• First and foremost…I am new to pfSense. I have some experience with routing, firewalls, etc.

    Here's my problem:

    I have pfSense installed with three NICs. One is for the WAN connection, the other two for local LAN connections. The WAN is setup to obtain an address from the ISP. My two internal NICs are designated as Lan1 and Lan2, and respectively. I can connect computers to the LAN1 connection and everything works just fine, e.g. Internet connection, everything. I can access it from outside too, RDP, HTTP, etc.

    My problem is in getting the second LAN to work. When I plug a cable into that adapter, it indicates that it is active, but I can't connect to anything. I've connected a laptop directly to that port and I can't even ping it. I've verified that all the hardware is good. replaced the NIC for the second LAN, etc. My question is...is there anything I have to do in pfSense to make that second LAN work? As best as I can tell, it is configured exactly like the first one, but nothing seems to work.

    DHCP is being handled by a system on my local network, so pfSense is not involved in that. I disabled it.

    Any suggestions would be greatly appreciated.


  • I assume DHCP is on LAN 1 side? If so you need firewall rules in place to allow DHCP requests to pass to that server. You will need firewall rules in place in general anyway for ANY traffic to leave LAN 2 (everything is explicitly blocked by default). Why not use the local DHCP server so it assigns addresses to the devices on the respective interfaces without needing to allow communication between the two segments? Otherwise you will need to rely on static addressing on LAN 2 for any communication.

  • Yea thats a good point. Whats the IP address of Lan 2? Make sure that is the gateway on your NIC and your IP is within the same subnet and try and ping the address. Should be fine. With pfsense everything is run by rules. By default the LAN can speak to anything, when you sart adding other Nics and calling it LAN2 no rules get applied. So try adding rules in.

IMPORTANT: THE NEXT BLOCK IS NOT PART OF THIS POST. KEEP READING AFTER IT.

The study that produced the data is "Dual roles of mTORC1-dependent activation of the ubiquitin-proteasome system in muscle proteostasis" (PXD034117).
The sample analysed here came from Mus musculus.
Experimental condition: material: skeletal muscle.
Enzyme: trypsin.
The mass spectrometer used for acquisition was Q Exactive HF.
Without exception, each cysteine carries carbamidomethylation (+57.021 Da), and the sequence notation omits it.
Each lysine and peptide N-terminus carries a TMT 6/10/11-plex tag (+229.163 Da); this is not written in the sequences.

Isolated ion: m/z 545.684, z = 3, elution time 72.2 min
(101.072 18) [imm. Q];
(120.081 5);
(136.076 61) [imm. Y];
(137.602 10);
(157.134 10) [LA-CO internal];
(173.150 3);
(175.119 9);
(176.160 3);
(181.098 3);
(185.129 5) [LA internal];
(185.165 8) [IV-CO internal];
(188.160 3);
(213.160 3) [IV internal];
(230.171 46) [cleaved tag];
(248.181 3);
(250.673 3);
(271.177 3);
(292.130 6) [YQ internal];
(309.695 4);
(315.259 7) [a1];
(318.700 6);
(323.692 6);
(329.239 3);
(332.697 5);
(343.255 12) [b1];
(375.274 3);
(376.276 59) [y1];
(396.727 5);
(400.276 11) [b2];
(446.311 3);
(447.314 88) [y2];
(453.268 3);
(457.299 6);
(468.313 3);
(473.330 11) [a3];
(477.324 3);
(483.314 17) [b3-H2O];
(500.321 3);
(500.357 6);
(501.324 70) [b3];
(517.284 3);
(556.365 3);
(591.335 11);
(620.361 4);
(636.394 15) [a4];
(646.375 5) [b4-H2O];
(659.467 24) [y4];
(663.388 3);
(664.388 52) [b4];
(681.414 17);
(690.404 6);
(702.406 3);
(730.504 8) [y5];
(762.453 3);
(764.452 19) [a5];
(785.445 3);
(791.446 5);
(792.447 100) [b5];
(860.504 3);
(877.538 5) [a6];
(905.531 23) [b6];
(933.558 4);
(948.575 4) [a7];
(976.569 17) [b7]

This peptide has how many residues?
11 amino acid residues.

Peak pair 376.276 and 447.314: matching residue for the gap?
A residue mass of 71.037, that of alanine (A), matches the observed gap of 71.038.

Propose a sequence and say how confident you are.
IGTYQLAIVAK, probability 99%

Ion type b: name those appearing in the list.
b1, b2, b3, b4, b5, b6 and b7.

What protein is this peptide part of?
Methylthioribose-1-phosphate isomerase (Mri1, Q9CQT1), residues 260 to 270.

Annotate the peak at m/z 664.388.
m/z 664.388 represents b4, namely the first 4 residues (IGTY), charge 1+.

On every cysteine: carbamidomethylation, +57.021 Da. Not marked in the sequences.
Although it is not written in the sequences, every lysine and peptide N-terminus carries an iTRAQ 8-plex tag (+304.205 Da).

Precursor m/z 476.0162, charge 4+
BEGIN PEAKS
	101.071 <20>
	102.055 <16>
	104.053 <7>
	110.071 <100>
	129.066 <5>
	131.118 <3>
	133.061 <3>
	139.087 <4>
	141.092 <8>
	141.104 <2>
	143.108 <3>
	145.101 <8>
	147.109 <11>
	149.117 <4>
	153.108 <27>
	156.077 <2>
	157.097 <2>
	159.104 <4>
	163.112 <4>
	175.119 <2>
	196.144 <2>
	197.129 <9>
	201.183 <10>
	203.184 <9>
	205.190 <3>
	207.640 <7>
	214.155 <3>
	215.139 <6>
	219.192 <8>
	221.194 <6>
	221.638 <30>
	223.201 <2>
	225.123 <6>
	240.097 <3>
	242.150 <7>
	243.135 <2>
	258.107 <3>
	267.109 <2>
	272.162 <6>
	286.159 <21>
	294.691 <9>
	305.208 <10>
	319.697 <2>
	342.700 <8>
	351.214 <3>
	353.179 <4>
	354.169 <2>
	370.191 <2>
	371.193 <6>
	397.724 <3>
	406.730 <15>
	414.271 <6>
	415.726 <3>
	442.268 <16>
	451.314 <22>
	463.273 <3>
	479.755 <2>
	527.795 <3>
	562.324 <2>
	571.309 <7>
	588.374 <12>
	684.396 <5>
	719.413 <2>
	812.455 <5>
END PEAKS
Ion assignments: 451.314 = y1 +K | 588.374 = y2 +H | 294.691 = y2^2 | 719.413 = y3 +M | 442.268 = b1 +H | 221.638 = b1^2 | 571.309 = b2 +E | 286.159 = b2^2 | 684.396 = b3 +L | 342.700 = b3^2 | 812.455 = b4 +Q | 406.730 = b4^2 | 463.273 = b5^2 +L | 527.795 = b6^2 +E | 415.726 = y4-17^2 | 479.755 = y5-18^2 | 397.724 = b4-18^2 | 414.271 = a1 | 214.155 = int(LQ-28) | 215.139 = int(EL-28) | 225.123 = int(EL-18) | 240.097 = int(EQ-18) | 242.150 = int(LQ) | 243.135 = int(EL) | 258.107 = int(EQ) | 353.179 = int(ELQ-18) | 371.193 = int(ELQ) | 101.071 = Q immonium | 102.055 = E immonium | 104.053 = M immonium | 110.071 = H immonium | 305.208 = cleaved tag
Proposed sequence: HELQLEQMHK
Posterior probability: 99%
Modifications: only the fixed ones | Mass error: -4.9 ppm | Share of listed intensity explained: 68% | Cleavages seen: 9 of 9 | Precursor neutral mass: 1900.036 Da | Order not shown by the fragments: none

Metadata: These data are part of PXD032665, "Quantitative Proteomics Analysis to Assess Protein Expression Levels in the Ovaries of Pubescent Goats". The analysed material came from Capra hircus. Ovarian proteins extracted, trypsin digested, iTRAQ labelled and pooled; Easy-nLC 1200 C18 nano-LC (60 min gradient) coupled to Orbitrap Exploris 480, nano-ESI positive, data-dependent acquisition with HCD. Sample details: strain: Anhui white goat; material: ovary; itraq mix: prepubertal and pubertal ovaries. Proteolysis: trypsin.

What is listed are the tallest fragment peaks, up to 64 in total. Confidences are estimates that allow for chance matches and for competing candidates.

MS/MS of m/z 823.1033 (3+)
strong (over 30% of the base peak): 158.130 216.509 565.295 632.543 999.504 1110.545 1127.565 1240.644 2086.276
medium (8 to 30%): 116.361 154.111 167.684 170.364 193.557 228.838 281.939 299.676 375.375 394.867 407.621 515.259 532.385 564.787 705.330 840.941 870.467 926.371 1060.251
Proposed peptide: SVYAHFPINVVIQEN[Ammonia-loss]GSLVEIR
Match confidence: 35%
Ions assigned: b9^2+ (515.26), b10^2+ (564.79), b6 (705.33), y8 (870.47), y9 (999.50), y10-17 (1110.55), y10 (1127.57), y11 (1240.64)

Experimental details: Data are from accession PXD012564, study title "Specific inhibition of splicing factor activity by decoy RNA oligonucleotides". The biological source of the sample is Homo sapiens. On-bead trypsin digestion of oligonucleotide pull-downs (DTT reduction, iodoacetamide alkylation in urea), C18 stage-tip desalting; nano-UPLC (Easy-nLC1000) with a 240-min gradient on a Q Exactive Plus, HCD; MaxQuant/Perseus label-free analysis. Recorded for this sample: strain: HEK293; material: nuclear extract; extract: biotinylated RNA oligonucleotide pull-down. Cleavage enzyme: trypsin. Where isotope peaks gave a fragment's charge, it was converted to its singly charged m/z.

• Actually I'll be running DHCP in both of the attached LANs. My plan is to use pfSense as a central point of connection to the outside world, but the two LAN segments should have no need to talk to each other. I'm setting this up for a training environment so my requirements are a bit strange I'm sure. Each of the two LANs will contain a complete Microsoft Active Directory configuration with all that goes with that, DNS, DHCP, etc. I'm hoping that pfSense can just be the central point that allows me to share the single Internet connection and maybe some outside access via RDP, HTTP, FTP, etc.

    Thanks for your replies.

  • That's cool! That's exactly what i do, and pfsense is brilliant!

  • So what kind of rules do I need to add to my LAN2 to make it work. I think I would like to make it wide-open for starters, just to make sure it works, then I can limit access with additional rules.

    The one thing that has me stumped though is why I can't even ping it…does that make sense for the default configuration for the second LAN default settings?


  • Create an any and any rule so lan2 can speak to all other interfaces. Then once you get the hang of it start restricting then rules. Remember the rules are in order, starting from the top to bottom, so make sure its not conflicting.

    when you add a 3rd interface by default there are no rules, so you must add them in manually.

  • Use the "not" checkbox option on rules for this sort of thing. You probably want:
    a) Rule on LAN1 to pass source LAN1 subnet, destination !LAN2 subnet
    b) Rule on LAN2 to pass source LAN2 subnet, destination !LAN1 subnet
    (and remove the default pass all rule that is put on LAN1 in the default config)
    with something like the above, each LAN can talk to rest of the world, but not to each other.

  • Netgate Administrator


    The one thing that has me stumped though is why I can't even ping it…does that make sense for the default configuration for the second LAN default settings?

    That's normal. By default everything is blocked. That includes ICMP. The only exception to this is DHCP traffic if you have it enabled on the interface.